Greetings from San Francisco. Just a quick note to say that the Ask.com maps and directions search is awesome. It gives walking directions as well as driving, which has definitely come in handy with all the one way streets in SF. It would take 41 hours to walk from SF to Monterey by the way. Glad I'm driving!

Wednesday, October 18, 2006

Monterey Or Bust!

I finally got finished with upcoming presentations and work loose ends, so it must be time for Internet Librarian. I'm heading to San Francisco tomorrow for a couple of days vacation and then down to Monterey sometime Sunday afternoon. Drop me an email at dwfree(at)gmail if you want to meet up at some point. Probably no blog posts until Sunday, but watch for Flickr pics.

Hope to see some of y'all in Cali.

Friday, October 13, 2006

New (To Me) Library Podcasts

In doing some research for my ACRL Virtual Institute talk, I ran across a couple of interesting new to me library podcasts.

The Mohawk College of Applied Arts and Technology Library has launched a new podcast called TheBRAINcast. They've done three episodes so far including a library tour (featuring a student), information on reference services (including chat) and e-books. They're aiming to publish every two weeks and look to be on schedule so far. They've had five different people talking in the three episodes, which lends a great variety of voices.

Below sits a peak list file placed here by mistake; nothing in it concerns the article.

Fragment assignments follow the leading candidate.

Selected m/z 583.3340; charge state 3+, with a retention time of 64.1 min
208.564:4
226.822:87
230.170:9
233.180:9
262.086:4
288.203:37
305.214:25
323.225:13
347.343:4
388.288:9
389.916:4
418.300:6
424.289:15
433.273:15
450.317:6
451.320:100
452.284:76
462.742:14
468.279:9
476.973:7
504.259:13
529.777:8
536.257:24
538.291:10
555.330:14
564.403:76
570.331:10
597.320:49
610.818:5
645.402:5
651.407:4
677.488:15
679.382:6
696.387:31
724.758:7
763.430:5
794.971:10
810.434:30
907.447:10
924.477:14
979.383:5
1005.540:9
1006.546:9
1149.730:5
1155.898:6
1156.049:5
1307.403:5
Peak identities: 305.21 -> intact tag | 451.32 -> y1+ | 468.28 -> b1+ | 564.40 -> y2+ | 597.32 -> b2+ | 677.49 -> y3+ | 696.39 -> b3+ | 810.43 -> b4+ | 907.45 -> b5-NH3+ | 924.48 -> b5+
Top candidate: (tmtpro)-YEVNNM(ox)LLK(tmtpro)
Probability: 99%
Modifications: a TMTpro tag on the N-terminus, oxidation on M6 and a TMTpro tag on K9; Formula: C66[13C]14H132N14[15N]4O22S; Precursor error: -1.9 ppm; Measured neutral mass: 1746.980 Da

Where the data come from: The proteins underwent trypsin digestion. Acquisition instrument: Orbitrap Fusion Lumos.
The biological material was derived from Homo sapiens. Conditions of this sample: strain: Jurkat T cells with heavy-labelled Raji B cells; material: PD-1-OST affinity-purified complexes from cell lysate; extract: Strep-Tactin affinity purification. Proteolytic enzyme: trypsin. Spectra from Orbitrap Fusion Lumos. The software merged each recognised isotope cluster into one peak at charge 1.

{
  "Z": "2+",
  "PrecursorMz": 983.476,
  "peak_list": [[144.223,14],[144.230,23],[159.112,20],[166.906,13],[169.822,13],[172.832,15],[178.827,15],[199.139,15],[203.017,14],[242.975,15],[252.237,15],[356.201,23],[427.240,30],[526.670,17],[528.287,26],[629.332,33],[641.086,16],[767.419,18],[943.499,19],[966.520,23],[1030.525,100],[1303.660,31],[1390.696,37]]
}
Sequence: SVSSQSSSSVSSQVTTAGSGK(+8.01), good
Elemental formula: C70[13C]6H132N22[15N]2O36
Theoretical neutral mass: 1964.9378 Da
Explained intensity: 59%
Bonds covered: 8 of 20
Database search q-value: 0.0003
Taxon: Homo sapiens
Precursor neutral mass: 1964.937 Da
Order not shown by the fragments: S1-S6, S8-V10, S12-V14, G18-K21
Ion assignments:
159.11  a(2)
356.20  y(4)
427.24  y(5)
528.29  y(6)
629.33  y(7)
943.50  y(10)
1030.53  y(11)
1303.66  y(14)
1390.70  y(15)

The Claude More Health Sciences Library at the University of Virginia is now providing podcasts of its History of the Health Sciences Lecture Series. The schedule for this year's series is available on their podcast site and audio will be available the day following the lecture. There are a few older programs available now in the podcast feed too, so I'm not sure how new this one really is. And in poking around their site, I found the UVA Podcasts and Webcasts page, which has information on all kinds of podcast content. And information for podcast developers.

EBSCO RSS Success?

There was some discussion on Information Wants To Be Free last week about difficulty in getting results from RSS feeds for keyword searches in EBSCO databases. I followed the somewhat confusing instructions and set up a feed yesterday for "podcast* AND librar*" in Academic Search Premier since I was looking for articles for a bibliography. I added said feed to Bloglines and this morning I had article links! I must have set it up to run every day since they were all the same articles I looked at yesterday, but I did manage to get results.